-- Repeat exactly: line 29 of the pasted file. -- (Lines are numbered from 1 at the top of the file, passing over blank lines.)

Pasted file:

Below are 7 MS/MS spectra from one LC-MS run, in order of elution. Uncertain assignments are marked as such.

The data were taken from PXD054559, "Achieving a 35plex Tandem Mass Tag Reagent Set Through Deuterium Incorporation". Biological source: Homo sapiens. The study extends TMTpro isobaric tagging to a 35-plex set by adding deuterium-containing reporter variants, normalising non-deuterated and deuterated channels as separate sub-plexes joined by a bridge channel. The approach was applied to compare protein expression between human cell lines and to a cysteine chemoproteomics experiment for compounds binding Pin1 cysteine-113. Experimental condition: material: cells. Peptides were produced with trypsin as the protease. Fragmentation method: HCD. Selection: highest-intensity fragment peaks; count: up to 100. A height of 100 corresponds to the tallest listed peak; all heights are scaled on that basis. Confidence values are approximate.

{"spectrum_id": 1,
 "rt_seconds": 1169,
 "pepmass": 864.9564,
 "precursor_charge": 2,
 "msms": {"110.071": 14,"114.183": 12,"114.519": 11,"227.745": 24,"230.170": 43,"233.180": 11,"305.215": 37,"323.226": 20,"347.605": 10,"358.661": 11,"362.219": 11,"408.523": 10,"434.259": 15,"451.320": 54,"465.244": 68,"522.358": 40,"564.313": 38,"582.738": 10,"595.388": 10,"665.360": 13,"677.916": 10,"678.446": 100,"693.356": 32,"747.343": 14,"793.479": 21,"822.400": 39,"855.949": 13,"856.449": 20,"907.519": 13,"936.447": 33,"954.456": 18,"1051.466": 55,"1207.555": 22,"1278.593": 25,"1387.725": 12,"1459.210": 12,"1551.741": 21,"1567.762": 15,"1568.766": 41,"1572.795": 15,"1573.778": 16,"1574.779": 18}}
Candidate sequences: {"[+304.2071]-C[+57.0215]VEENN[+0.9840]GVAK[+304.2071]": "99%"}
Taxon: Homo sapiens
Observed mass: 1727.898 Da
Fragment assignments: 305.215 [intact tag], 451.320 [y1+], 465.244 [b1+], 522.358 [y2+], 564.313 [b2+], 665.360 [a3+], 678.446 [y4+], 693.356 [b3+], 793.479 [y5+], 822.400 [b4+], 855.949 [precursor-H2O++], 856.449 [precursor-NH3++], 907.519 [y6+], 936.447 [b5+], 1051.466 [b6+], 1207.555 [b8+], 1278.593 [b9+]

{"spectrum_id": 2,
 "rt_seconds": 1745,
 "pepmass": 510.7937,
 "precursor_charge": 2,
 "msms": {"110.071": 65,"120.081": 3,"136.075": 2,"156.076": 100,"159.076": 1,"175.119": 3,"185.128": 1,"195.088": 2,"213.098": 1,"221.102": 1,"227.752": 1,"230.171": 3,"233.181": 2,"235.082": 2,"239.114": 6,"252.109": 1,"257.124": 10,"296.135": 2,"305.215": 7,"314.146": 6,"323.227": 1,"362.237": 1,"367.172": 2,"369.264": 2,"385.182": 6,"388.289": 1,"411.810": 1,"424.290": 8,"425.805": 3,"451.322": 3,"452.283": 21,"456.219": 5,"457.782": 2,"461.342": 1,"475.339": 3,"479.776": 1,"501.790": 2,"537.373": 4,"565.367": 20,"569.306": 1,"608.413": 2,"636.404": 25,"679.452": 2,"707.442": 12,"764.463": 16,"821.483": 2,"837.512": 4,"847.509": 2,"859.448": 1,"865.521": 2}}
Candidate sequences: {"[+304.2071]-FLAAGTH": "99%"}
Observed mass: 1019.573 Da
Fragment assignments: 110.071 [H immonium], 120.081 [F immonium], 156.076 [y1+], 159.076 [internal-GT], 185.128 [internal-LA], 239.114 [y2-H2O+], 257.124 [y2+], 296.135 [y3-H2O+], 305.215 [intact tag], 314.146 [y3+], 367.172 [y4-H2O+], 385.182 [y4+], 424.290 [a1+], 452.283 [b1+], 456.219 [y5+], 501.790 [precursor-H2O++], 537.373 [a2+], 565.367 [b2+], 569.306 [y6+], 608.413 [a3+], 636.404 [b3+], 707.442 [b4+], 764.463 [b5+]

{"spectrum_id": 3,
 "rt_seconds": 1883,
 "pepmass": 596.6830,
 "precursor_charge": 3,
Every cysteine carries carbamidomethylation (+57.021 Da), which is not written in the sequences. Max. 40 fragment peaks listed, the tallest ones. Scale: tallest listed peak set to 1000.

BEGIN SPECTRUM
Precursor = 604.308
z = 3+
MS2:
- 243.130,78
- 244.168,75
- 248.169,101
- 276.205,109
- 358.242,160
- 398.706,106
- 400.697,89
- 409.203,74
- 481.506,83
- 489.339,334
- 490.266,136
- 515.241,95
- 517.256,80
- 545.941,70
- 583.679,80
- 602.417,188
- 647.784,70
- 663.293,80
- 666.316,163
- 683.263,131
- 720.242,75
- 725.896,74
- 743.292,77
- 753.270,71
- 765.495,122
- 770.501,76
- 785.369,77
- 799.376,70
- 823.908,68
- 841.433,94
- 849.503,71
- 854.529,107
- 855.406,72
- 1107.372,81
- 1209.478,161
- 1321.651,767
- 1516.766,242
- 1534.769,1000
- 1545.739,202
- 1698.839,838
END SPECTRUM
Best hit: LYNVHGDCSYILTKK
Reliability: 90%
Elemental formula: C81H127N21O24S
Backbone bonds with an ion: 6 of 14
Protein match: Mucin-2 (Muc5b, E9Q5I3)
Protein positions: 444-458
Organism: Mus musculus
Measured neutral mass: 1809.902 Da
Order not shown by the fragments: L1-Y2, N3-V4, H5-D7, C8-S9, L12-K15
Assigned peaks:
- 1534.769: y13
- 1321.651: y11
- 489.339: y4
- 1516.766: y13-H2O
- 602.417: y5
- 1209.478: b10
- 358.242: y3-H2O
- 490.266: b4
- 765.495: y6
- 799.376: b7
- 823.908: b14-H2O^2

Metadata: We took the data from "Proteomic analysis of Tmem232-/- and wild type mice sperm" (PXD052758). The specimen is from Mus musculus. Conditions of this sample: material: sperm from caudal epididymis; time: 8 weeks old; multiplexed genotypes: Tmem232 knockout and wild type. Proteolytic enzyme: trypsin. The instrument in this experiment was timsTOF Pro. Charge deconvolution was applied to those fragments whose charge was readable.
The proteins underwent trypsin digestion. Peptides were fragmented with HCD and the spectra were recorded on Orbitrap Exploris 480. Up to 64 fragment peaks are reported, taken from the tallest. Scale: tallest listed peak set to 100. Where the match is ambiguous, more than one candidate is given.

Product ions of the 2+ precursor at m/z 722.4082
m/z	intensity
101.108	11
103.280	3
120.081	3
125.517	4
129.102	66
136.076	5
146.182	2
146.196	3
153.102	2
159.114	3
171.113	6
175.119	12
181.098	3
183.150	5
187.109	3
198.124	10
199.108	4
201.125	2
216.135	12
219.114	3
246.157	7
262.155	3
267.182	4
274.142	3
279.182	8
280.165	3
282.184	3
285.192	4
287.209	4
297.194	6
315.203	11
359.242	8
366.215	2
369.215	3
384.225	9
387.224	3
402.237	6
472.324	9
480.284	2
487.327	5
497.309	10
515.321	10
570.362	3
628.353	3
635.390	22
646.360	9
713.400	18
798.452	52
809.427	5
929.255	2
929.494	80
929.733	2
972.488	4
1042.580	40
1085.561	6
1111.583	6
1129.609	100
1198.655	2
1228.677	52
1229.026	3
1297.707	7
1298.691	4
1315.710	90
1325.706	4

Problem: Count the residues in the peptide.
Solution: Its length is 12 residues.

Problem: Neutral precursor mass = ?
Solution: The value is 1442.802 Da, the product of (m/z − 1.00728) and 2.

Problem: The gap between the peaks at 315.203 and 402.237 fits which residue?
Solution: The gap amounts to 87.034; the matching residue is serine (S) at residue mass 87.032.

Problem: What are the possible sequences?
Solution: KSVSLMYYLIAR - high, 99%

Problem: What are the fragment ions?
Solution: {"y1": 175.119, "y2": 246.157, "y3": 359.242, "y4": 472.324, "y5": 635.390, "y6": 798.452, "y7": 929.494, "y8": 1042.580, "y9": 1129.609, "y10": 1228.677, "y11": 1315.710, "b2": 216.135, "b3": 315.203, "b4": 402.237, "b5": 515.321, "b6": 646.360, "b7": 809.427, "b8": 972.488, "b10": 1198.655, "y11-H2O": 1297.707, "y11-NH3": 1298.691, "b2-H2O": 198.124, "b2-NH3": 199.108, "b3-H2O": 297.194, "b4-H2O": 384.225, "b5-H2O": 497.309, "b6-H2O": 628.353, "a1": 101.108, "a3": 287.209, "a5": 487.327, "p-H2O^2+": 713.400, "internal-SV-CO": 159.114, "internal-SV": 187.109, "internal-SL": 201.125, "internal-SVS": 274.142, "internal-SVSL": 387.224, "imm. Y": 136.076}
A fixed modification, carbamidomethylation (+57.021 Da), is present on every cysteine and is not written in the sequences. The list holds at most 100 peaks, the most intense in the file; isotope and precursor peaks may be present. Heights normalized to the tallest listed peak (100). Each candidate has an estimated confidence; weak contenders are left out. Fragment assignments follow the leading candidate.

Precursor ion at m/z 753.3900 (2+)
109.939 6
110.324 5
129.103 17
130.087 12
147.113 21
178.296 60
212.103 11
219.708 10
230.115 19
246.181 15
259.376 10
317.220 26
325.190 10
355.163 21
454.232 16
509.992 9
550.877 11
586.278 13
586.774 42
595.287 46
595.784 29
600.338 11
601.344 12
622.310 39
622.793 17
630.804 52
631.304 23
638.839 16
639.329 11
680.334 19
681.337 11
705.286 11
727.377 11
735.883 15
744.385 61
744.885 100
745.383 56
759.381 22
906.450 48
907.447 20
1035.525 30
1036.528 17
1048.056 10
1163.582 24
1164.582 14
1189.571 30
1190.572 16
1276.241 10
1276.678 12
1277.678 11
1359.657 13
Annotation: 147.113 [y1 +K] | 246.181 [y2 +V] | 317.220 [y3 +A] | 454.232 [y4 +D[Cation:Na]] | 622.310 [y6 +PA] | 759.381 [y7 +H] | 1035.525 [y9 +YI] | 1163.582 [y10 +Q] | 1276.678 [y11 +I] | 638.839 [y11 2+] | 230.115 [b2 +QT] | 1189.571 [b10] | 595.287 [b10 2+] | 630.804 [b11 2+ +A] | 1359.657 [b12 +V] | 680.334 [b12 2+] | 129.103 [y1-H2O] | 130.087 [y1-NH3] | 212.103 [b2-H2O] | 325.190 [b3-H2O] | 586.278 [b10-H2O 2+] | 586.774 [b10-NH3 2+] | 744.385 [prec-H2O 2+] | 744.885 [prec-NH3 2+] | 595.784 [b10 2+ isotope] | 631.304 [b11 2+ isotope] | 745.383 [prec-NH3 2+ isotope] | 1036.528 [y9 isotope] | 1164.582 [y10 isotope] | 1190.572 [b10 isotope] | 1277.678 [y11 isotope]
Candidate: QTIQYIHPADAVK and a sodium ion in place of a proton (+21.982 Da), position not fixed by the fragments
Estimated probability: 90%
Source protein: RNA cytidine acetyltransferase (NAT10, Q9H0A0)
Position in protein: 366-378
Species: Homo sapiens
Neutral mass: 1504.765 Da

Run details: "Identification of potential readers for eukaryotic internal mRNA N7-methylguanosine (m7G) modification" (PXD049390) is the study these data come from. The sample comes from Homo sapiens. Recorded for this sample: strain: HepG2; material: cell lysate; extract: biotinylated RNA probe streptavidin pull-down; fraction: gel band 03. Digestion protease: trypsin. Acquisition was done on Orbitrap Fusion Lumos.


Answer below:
- 243.130,78